The Road Between Pretense Theory and Abstract Object Theory


Edward N. Zalta


in Empty Names, Fiction, and the Puzzles of Non-Existence, A.~Everett and T.~Hofweber (eds.), Stanford: CSLI Publications, 2000, pp. 117-147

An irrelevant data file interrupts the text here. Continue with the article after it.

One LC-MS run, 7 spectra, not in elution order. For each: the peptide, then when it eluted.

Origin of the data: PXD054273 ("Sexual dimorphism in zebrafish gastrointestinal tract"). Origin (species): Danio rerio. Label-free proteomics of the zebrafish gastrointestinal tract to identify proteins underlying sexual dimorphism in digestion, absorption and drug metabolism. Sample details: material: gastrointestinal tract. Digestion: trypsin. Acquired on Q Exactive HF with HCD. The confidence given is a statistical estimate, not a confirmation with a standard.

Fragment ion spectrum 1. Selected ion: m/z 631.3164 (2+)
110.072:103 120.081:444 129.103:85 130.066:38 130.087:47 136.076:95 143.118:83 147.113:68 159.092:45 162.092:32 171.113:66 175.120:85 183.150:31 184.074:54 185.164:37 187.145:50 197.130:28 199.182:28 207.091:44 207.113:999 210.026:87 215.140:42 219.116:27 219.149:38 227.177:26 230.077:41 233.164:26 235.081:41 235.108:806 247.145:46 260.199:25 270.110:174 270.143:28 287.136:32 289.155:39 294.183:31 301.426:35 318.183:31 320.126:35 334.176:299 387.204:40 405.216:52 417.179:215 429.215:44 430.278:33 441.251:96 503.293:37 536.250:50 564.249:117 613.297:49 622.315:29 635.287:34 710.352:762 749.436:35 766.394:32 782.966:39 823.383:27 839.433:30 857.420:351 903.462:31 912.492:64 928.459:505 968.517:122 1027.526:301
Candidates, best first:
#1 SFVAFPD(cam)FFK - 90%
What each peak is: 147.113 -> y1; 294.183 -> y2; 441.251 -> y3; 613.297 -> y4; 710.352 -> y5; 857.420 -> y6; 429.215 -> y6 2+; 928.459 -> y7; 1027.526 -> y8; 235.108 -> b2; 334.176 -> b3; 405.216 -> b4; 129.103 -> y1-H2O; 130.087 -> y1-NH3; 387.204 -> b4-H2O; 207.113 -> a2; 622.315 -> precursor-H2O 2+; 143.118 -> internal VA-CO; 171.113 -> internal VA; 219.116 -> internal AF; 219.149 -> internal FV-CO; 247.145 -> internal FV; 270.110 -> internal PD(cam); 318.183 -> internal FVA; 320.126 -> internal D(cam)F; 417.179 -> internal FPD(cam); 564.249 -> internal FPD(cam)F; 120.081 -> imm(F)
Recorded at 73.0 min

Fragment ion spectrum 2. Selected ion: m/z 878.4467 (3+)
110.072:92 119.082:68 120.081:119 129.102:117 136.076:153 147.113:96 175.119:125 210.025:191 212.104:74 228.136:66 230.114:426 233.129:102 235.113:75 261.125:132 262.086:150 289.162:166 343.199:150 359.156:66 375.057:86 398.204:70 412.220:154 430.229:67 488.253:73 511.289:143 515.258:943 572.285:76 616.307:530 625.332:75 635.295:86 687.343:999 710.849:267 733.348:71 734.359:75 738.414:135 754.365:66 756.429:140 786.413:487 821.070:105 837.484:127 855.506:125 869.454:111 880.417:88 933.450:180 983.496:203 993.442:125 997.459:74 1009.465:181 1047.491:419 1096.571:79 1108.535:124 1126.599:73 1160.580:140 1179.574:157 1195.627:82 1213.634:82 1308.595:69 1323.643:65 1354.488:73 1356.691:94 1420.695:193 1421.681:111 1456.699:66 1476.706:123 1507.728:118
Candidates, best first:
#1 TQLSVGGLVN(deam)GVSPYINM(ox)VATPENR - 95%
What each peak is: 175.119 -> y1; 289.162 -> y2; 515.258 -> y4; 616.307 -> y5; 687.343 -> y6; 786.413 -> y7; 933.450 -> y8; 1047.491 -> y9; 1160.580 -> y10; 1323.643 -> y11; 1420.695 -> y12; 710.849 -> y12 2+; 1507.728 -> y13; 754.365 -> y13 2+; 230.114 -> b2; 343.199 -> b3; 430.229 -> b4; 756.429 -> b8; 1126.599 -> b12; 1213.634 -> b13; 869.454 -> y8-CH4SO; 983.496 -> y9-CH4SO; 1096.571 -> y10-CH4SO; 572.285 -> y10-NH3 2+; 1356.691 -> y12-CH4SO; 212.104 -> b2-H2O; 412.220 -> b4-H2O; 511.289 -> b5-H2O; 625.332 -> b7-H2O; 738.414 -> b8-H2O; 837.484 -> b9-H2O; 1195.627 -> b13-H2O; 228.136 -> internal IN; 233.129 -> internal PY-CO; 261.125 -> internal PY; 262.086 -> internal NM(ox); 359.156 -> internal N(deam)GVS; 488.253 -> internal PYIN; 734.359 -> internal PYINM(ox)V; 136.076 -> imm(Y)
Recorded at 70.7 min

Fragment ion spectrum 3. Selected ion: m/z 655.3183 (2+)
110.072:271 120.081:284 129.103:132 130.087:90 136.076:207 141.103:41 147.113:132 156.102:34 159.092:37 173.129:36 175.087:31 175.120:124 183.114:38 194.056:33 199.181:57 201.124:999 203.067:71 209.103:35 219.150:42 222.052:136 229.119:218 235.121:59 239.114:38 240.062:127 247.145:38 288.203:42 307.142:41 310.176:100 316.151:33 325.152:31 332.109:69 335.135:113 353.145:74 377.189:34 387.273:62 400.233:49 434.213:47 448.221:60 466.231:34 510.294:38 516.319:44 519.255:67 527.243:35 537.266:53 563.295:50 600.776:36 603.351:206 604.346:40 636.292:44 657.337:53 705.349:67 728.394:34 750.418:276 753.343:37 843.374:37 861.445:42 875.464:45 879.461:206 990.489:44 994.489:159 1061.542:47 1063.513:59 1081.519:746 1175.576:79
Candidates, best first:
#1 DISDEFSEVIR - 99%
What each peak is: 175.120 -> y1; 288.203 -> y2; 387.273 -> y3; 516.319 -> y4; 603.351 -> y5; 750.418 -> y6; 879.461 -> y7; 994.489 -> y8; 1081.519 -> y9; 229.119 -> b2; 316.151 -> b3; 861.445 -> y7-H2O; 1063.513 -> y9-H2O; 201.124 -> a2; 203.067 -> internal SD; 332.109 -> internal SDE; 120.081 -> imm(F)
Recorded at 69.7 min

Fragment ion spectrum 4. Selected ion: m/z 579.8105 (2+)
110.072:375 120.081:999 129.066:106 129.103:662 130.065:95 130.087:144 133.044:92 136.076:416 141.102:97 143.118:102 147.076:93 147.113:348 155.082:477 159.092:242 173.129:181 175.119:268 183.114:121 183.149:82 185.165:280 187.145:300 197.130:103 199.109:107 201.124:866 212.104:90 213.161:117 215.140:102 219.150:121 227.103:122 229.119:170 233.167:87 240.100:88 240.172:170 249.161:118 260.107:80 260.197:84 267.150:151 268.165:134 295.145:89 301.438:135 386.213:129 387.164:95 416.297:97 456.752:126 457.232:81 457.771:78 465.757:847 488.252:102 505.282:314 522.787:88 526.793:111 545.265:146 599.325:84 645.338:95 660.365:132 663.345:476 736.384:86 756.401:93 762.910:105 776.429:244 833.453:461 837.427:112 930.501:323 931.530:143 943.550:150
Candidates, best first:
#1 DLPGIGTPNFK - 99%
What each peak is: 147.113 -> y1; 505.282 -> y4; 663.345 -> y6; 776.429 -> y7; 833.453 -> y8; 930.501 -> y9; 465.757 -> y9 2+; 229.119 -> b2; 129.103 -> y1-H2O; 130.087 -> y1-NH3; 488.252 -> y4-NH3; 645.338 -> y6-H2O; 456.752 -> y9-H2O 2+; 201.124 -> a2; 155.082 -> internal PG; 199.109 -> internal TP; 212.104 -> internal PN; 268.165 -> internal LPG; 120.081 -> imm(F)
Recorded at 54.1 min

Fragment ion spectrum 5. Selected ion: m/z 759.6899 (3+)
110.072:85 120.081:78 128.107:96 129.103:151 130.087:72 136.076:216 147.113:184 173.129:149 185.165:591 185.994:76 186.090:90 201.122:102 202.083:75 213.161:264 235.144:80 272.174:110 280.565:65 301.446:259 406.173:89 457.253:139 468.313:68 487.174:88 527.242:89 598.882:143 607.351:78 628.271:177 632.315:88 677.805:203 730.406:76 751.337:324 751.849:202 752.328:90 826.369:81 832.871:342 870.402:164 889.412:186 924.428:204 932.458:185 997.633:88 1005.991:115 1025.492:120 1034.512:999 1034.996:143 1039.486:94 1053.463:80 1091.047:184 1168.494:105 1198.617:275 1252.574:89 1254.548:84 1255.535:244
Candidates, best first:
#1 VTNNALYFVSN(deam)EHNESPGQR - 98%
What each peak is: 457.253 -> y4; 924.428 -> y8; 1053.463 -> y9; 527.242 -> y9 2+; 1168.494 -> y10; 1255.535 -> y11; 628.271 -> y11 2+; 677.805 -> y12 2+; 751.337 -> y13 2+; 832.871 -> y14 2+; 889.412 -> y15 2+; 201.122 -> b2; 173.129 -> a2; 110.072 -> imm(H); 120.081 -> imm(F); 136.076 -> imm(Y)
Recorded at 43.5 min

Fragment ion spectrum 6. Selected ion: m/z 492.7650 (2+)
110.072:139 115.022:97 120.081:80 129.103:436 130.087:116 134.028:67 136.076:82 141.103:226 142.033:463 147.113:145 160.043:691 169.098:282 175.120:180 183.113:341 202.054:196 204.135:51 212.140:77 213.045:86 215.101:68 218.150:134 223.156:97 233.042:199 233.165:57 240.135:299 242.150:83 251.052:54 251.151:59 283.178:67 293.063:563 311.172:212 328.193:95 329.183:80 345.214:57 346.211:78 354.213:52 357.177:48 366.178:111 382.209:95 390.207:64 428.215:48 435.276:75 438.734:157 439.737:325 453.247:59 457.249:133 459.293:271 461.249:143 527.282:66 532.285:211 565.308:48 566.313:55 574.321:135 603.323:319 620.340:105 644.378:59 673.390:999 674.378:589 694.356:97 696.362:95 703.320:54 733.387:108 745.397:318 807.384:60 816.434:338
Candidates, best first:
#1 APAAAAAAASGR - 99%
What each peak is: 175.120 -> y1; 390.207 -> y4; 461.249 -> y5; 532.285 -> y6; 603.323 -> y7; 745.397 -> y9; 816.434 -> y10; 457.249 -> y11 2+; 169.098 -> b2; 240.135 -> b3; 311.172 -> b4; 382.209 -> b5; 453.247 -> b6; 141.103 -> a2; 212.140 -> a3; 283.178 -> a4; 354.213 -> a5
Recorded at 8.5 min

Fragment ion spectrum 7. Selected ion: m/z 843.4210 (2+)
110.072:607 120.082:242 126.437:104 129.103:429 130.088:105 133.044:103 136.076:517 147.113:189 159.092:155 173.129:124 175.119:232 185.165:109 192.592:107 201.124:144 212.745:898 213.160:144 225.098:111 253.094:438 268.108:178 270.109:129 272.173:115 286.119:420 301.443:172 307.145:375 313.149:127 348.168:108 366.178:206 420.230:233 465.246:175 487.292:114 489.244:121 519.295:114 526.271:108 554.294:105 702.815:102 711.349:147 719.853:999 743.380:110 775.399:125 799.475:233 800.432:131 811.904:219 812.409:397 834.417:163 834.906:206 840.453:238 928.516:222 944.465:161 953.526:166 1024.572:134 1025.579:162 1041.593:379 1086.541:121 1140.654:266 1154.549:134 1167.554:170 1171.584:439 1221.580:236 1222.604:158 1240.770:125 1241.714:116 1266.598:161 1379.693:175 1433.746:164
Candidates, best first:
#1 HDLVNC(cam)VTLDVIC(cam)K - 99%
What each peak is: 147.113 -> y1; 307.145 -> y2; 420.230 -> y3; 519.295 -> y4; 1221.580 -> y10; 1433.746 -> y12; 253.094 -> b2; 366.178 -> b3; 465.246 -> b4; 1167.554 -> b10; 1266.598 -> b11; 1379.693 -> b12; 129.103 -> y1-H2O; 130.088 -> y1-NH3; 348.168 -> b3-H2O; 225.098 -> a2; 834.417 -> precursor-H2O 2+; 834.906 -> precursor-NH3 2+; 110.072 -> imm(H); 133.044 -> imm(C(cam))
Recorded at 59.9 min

In its approach to fiction and fictional discourse, pretense theory focuses on the behaviors that we engage in once we pretend that something is true. These may include pretending to name, pretending to refer, pretending to admire, and various other kinds of make-believe. Ordinary discourse about fictions is analyzed as a kind of institutionalized manner of speaking. Pretense, make-believe, and manners of speaking are all accepted as complex patterns of behavior that prove to be systematic in various ways. In this paper, I attempt to show: (1) that this systematicity is captured in the basic distinctions and representations that are central to the formal theory of abstract objects, and (2) that this formal theory need not be interpreted platonistically, but may instead have an interpretation on which the `objects' of the theory are things that pretense theorists already accept, namely, complex patterns of linguistic behavior. The surprising conclusion, then, is that a certain Wittgensteinian approach to meaning (e.g., the meaning of a term like `Holmes' is constituted by its pattern of use) bears an interesting relationship to a formal metaphysical theory and the semantic analyses of discourse constructed in terms of that theory---the former offers a naturalized interpretation of the latter, yet the latter makes the former more precise.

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